Breakdown of the LCT in Living Lab homes chosen for our sample:

LCT Number of homes in sample
No EV or heat pump 149
EV only 50
Heat pump only 50
Both EV and heat pump 49

Up to 70% of households in the dataset set were randomly selected for training a decision tree model with maximum depth 1, leaving 30% of the households for testing the model. Random selection was done such that the fraction of homes with EVs only, heat pumps only, and both EVs and heat pumps were consistent in the training and test sets.

Results of the modelling.

Results of the modelling.

A variety of features were fed into the model, including: the time of day when consumption was maximum, the maximum electricity usage, the inter-quartile range of electricity readings, the difference between the usage at night and day, the total usage during the day and during the night, the variation of the usage (standard deviation squared) and the ratio of the variation during the night versus the day, the number of hours the consumption was above 1kWh.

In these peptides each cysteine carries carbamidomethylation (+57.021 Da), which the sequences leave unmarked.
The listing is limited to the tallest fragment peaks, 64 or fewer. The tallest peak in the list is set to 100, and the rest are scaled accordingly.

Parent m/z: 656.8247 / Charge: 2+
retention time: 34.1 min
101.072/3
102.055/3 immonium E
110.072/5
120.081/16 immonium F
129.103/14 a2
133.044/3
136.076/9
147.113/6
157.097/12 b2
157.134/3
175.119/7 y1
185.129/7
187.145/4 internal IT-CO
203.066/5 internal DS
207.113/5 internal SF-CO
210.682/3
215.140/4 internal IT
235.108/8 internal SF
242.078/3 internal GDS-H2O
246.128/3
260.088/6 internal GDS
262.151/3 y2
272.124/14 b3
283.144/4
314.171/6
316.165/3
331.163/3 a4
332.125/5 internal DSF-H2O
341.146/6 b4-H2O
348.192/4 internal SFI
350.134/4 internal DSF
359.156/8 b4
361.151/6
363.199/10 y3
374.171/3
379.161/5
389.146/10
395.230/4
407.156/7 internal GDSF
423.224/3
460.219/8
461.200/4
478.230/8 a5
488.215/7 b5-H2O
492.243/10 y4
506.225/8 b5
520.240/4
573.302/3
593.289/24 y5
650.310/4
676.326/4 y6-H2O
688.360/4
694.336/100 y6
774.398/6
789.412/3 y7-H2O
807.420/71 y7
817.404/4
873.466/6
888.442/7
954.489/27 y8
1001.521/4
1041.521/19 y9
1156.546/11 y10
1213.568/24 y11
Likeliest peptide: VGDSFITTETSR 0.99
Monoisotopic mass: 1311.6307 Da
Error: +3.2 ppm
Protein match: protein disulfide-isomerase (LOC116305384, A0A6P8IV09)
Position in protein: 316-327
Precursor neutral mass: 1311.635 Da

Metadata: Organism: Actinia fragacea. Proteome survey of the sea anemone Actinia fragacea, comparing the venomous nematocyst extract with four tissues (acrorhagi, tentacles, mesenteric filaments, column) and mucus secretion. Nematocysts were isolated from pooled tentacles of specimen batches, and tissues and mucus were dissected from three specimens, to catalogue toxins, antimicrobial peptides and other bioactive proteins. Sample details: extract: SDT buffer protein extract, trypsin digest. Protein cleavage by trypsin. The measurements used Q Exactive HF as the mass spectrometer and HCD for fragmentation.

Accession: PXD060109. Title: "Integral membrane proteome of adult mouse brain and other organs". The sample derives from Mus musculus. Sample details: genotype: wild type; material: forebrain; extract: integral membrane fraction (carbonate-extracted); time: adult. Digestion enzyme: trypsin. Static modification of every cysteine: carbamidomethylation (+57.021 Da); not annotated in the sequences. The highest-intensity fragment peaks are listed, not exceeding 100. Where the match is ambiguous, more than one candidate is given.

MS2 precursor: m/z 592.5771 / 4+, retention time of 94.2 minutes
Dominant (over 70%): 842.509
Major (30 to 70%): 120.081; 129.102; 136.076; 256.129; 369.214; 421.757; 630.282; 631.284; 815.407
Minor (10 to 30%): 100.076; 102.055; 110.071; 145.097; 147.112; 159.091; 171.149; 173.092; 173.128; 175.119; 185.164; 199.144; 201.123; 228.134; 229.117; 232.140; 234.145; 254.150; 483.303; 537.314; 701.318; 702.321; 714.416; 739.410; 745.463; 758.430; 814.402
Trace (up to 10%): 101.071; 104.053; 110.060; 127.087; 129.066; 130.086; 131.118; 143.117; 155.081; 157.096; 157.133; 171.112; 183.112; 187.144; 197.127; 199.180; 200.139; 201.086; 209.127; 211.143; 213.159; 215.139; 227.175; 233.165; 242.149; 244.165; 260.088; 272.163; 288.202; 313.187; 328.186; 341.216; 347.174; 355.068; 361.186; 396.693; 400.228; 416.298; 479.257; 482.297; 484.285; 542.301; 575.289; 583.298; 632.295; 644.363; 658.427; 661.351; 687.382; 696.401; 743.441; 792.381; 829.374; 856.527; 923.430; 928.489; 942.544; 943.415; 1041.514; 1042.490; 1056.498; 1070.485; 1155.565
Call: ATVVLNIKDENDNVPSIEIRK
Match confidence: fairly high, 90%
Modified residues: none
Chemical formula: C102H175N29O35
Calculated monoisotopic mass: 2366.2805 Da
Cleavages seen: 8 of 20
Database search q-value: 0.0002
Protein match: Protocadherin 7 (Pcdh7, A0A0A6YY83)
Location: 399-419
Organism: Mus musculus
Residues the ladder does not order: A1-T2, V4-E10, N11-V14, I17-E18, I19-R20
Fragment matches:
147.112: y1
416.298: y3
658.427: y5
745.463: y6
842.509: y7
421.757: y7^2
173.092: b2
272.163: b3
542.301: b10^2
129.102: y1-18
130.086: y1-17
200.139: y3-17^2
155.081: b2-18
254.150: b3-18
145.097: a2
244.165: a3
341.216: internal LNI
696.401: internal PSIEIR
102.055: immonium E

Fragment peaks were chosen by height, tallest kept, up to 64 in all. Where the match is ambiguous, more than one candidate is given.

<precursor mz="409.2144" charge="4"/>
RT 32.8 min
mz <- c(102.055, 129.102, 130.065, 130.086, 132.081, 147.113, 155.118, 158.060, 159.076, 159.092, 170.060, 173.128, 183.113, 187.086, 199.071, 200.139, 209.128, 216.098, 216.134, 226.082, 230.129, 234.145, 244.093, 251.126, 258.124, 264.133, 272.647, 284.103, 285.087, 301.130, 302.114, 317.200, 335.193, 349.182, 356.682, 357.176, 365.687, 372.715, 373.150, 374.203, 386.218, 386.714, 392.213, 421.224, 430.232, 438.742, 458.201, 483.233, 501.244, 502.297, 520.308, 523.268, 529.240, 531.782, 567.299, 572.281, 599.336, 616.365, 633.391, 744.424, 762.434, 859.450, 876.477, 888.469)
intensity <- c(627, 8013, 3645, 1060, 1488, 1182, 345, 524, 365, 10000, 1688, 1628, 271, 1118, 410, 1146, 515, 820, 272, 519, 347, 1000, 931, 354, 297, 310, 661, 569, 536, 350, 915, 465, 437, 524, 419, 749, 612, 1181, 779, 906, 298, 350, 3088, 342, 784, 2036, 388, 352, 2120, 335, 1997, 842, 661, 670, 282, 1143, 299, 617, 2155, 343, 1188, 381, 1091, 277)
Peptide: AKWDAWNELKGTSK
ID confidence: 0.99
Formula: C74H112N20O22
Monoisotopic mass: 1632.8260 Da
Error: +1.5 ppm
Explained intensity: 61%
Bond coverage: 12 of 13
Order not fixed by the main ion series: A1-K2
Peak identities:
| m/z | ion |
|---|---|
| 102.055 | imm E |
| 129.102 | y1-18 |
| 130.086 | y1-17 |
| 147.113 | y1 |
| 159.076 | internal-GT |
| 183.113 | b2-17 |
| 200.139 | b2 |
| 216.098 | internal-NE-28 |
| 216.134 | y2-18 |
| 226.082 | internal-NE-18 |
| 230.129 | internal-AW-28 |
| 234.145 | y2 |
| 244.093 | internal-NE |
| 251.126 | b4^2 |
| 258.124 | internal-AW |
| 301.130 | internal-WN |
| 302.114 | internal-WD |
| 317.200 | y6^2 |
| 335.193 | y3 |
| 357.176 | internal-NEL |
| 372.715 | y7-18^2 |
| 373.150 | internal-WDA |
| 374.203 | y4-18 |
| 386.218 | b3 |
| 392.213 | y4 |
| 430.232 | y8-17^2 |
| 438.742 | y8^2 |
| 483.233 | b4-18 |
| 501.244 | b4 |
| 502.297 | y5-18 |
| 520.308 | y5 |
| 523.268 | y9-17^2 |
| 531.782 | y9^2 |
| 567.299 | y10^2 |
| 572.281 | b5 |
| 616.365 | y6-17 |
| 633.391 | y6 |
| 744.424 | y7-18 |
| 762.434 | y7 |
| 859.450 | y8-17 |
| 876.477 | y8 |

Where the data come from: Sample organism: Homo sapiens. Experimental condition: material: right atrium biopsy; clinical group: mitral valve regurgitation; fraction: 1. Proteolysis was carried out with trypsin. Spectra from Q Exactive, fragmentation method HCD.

What about distinguishing homes with EVs from homes with heat pumps?

Developing a model which classifies homes into ‘only has an EV charger’ versus ‘only has a heap pump’ versus ‘has both a heat pump and an EV’ is more challenging although it is possible with more sophisticated modelling techniques.

However, because the charging of EVs causes a large increase in usage overnight compared to the daytime usage (see figure above), a simple rule of thumb might be to assume homes with a lower night:day ratio of energy consumption do not have an EV charger, but instead have a heat pump.

What next?

Calling industry:

  • Use this simple method to help consumers find cheaper and greener tariffs, or if developing your own method of identifying LCT in datasets, use our simple rule-of-thumb as a benchmark to improve upon.

Calling homeowners: